The Bounty of the Busanga Plains

Our Collective


Graham Simmonds


Defassa waterbuck, roan antelope and Liechtenstein’s hartebeest … that was my welcome to the Busanga Plains in the northern tip of Zambia’s Kafue National Park! I could have got back on the plane and left, and considered it a successful trip (albeit just an hour!) but I knew there was so much more in store during my safari to this most spectacularly diverse region of Africa.


I had never been to the Kafue so early in the season (Shumba had opened only 26 days prior) and the contrast to travelling later in the season is obvious, with the lusher greens and floodwater still around. Getting to camp consisted of a car ride, a mokoro and then another car ride. How else to get to the wildest part of the Kafue?



Between June and early August, many of the floodplains and main channels are still full of water; from August to October the rate of evaporation increases until the Plains are tinder dry again. Many people ask ‘When is the best time to travel?’” The correct answer is that there is no ‘best time’. Any time spent in the Busanga Plains is an amazing time, it just depends on what one is looking for.


On this trip, cool nights and frigid mornings gave way to bright winter days where shorts and a shirt were ample. The area is green and the air clear of dust, resulting in a prolonged ‘golden hour’ for photographers. The harsher midday light gave way to a more photo-friendly glow by 16h00 until the sun dipped behind the distant Acacia Island just after 18h00. By that time of course, everyone had exhausted their photo fingers and memory cards and were perfectly placed for another unforgettable sunset, with drinks in hand, snacks laid out and red lechwe bursting through nearby channels to get to their preferred resting place for the evening. The silence was only broken by our group’s chuckles as we recounted stories of the day or by the more raucous ‘laugh’ of one of the nearby hippos announcing himself and his intentions to the dimly lit Busanga Plains.


Early season adventurers to the plains are able to boat through the channels. Something I will chat about a bit later. If one comes in the drier months (August to October) a hot air balloon trip is a must and access to distant islands a possibility. It can be hotter but that means the animals are venturing further and congregating around the remaining water in the channels and pools, and can assist in sightings. However, it’s always important to know that for the period our Shumba and Busanga Bush Camp are open (June through end October) there is plenty of game, plenty to do and see, and the staff are as attentive to detail and as friendly as you will ever come across.


I know most people would want to read this and see pictures of predators, predators and more predators but the Busanga Plains are so much more than that. We decided to explore the recently accessible area that was drying up and whilst we did see leopard and heard the lions, we were not on any particular mission to tick off paws and claws. A serval was also sighted by another vehicle but we were intent on just enjoying the vast openness without any agenda to race around. We were in the expert hands of Isaac behind the wheel and Ondyne and her team in camp. As is my norm I like to name drop – elephant, zebra, warthog, hippopotamus, lechwe, puku, crocodile, roan, oribi, wildebeest, Liechtenstein’s hartebeest, leopard and buffalo were all seen.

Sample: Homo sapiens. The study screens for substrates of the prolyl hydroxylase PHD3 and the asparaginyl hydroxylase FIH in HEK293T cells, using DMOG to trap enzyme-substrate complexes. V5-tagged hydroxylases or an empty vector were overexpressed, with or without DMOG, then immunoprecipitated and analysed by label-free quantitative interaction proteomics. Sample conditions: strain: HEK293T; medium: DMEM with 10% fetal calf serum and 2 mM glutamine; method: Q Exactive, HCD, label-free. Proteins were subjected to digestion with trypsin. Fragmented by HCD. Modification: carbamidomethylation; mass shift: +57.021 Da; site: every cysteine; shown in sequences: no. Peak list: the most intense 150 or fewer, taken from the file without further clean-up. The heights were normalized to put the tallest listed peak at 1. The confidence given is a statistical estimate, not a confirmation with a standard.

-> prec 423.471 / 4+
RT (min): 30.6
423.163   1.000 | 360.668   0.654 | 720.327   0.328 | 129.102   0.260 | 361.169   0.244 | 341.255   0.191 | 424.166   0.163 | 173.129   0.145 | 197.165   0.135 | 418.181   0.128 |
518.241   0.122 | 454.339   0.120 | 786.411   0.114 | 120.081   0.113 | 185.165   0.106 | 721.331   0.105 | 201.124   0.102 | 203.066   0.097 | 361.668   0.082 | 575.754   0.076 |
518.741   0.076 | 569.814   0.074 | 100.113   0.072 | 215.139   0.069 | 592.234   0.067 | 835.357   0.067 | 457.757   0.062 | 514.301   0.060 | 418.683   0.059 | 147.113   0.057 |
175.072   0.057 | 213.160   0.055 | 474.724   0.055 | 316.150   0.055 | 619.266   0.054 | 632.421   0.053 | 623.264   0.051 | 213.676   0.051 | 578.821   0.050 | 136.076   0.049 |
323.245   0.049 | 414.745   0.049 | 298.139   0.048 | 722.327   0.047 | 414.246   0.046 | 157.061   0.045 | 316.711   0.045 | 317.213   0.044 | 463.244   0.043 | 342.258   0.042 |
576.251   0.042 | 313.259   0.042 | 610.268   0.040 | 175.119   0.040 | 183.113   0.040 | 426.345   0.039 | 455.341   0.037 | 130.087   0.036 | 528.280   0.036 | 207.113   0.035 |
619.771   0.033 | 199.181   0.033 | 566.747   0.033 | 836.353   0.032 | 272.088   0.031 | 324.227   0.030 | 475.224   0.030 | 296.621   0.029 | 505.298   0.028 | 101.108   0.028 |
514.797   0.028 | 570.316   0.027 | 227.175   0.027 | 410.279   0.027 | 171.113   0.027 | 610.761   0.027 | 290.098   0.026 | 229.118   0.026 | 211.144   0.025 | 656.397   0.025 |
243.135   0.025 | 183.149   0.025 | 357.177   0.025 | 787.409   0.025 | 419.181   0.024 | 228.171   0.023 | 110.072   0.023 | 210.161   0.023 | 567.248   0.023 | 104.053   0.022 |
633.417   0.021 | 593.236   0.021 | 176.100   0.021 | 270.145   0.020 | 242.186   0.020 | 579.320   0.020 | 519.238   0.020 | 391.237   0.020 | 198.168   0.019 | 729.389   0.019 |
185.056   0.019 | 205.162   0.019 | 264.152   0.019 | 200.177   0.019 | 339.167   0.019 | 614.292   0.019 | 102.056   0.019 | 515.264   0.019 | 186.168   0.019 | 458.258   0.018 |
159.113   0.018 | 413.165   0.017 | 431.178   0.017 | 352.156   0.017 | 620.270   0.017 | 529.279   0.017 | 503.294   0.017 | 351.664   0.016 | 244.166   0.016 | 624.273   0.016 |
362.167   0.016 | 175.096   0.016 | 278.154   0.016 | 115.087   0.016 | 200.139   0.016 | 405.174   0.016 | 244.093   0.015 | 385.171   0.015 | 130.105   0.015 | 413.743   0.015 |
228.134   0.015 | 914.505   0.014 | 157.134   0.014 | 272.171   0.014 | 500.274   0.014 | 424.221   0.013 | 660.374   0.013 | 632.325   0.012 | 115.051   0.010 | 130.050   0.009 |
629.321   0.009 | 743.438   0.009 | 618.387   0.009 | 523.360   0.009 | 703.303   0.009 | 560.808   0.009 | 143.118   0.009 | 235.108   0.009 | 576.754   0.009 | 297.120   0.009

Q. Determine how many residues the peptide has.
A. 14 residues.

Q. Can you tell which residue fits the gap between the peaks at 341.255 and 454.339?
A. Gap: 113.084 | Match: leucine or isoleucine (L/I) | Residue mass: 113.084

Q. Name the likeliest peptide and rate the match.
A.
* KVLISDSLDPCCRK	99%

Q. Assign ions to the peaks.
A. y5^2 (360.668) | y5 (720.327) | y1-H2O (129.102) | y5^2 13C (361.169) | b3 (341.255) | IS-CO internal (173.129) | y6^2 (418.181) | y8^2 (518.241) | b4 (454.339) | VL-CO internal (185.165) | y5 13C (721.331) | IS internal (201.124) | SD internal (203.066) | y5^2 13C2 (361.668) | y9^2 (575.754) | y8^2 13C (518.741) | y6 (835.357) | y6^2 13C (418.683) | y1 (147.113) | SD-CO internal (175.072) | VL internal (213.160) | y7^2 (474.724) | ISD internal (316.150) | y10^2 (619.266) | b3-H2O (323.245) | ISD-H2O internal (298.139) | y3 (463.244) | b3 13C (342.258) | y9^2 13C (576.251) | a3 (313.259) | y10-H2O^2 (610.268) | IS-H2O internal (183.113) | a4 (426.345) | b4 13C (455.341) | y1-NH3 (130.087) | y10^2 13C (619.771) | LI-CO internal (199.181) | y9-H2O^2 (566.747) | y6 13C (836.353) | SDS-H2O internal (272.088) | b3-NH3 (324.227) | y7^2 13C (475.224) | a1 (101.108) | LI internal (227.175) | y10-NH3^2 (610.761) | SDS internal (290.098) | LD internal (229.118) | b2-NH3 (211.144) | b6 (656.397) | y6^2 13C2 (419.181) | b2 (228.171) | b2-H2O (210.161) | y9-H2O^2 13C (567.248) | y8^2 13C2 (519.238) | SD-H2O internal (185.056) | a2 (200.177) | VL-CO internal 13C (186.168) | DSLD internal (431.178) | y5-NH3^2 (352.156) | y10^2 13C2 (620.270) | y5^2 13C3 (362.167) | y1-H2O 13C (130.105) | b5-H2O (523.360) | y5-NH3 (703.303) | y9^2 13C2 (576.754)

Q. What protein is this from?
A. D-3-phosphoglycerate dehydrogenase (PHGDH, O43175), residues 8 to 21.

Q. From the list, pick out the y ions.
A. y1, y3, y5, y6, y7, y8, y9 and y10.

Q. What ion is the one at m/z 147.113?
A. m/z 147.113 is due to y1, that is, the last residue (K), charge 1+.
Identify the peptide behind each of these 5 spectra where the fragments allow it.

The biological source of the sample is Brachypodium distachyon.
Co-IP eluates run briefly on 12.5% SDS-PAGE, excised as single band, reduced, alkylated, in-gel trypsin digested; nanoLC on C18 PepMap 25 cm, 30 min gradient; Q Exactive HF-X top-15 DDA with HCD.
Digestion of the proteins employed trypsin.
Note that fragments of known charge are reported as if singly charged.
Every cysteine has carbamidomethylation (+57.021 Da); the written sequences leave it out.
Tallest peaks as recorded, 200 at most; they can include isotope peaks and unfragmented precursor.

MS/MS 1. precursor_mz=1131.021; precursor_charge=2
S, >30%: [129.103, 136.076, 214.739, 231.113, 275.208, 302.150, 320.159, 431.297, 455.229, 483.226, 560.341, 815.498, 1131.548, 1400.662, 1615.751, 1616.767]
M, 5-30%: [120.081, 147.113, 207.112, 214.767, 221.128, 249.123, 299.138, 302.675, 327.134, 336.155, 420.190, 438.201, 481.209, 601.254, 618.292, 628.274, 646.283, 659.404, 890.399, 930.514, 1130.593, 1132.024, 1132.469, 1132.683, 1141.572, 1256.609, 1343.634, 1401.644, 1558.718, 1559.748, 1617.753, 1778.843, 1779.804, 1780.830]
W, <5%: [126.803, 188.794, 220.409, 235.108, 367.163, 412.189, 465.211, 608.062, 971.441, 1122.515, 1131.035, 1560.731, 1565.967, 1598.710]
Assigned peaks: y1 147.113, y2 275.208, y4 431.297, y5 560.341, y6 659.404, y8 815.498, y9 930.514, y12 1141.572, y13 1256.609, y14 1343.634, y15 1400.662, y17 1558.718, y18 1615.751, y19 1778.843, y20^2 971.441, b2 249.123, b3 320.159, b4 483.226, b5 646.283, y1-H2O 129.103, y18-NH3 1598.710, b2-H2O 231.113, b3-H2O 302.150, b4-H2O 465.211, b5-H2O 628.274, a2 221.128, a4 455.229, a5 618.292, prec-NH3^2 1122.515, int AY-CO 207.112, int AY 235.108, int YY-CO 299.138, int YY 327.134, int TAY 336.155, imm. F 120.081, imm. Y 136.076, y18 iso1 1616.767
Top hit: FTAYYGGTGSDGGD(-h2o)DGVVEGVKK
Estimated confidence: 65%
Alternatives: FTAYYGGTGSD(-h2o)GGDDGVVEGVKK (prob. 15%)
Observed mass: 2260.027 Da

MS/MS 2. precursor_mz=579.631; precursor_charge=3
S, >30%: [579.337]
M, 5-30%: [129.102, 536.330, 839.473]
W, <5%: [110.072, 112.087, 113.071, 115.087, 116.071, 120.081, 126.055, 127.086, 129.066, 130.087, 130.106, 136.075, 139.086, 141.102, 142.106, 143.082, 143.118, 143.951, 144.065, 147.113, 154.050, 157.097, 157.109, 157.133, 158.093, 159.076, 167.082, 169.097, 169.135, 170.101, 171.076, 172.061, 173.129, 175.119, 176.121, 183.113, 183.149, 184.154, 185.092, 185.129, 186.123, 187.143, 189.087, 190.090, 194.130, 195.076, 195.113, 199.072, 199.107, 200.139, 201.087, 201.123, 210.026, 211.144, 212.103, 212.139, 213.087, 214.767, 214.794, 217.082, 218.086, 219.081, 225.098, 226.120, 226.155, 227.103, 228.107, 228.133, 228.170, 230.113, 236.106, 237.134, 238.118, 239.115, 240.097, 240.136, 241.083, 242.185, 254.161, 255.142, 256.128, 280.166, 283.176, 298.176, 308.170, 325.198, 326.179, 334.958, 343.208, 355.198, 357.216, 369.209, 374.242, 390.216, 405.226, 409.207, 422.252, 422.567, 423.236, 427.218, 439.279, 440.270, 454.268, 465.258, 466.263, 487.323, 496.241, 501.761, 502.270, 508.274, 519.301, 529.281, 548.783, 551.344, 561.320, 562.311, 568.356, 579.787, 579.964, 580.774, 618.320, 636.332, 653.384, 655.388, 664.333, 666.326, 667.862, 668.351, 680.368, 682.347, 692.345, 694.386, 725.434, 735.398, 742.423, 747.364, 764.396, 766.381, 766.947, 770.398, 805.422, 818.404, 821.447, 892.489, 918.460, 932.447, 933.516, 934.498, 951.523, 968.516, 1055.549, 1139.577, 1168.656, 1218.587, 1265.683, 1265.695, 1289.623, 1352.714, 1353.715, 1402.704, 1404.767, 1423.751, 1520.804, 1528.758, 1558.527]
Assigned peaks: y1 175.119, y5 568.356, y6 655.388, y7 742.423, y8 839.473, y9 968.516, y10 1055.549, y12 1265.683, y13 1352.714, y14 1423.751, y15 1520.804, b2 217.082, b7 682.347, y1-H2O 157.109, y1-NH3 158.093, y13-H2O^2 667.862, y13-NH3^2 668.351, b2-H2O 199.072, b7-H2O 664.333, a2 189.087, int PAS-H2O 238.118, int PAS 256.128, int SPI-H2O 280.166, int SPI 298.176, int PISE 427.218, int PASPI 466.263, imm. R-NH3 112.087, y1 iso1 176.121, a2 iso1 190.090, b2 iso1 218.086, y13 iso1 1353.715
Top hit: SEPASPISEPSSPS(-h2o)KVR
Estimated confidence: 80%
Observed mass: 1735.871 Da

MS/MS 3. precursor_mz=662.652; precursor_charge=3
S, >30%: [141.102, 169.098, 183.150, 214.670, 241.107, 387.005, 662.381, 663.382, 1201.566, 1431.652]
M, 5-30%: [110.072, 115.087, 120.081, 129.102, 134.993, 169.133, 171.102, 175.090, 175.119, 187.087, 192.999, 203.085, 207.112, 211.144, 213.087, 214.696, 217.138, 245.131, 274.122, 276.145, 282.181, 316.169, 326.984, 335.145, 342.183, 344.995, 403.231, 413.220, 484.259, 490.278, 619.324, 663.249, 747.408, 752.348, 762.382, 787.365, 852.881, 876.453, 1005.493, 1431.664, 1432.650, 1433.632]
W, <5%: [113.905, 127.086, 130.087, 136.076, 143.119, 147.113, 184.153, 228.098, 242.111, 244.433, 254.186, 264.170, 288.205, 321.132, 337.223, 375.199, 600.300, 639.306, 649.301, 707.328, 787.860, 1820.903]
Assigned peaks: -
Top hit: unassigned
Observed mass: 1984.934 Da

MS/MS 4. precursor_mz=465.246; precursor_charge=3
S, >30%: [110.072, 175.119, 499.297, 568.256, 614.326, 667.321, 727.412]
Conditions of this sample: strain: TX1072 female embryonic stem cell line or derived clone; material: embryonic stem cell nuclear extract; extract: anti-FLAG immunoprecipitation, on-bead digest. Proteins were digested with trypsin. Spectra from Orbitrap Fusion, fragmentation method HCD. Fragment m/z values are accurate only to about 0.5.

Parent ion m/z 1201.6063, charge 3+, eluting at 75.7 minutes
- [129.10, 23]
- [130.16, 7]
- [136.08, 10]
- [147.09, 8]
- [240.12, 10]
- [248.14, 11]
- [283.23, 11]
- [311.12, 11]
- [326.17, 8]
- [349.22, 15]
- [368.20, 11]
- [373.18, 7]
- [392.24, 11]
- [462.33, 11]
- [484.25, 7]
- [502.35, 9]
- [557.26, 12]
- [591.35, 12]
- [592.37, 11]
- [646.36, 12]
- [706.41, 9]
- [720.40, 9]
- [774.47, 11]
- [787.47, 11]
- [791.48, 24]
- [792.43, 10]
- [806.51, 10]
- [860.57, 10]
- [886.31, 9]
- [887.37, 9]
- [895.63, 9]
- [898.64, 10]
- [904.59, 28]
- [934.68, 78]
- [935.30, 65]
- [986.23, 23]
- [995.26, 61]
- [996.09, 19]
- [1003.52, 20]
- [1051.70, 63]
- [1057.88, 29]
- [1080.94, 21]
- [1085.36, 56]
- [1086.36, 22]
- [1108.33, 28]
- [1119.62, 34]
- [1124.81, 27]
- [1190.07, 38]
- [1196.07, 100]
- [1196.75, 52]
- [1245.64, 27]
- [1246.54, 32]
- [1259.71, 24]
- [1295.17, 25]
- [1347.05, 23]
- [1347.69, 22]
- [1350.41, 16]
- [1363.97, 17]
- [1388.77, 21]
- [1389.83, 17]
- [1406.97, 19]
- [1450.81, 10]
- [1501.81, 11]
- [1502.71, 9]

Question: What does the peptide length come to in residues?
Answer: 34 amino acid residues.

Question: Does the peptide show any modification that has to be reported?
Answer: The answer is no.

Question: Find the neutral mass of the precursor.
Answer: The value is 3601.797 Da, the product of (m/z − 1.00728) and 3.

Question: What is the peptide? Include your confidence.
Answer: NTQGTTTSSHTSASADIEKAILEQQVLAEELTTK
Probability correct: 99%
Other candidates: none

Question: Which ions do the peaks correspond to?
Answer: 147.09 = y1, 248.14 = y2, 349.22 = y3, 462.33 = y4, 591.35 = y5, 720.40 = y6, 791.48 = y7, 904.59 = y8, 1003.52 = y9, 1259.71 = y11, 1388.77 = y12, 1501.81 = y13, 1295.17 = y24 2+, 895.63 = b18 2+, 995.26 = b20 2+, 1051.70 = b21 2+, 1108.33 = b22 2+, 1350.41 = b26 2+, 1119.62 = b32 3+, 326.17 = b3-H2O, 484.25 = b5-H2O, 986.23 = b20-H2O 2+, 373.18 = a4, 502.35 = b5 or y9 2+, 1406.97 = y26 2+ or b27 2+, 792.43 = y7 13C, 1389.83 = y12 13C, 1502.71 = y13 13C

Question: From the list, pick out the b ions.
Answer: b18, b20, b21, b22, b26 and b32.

A definite highlight for me was the boat trip through the remaining channels and pools, littered with floating hippos! Whilst I am privileged to have travelled by boat many times through Africa, this has to be the most memorable. The time of year coincided with a narrower channel and no tall reeds on the edge. This meant we were at eye level, and sometimes below eye level with the abundant birds and game on the banks and of course, above eye level with the numerous hippos! The hippos’ relaxed attitude here, as well as the professional nature of Isaac and his colleagues, means that the hippos have right of way – but actually allow the boat to pass them. By never harassing, revving the boats or steaming towards the numerous pods, over time the hippos have become relaxed. We were within 10 feet of pods and all they would do was snort and give the occasional yawn, saying, that’s close enough. Not once did any of us feel threatened and it’s clear that went for the hippos too. Respect goes a long way, especially in nature!



The birding along the channels was breathtaking – we were able to cut the engine and float up to collared pratincoles, lesser jacanas and squacco herons. There were spoonbills, yellow-billed and openbills, as well as saddle-billed storks. Every egret you could think of as well as purple herons in the mix. Comb ducks and white-faced whistling ducks would burst into the air whenever a marsh harrier or African fish eagle would fly over while the braver wattled and blacksmith lapwings would mob the ‘intruder’. The elegant grey-crowned and wattled cranes would always be within sight and I can’t think of a morning I didn’t wake up to their special calls. It is a birders’ paradise!


I cannot wait to once again get back to the Busanga Plains. Every visit lives up to and supersedes the last one I am fortunate to be on. With its vast open spaces, the wild and solitary feeling that one absorbs as soon as you arrive and its endless views of animals, complemented by the amazing staff at Shumba, the Kafue should be on every safari-lover’s bucket list. And I warn you – once you see the magnificent Busanga Plains, it will not be your last trip here!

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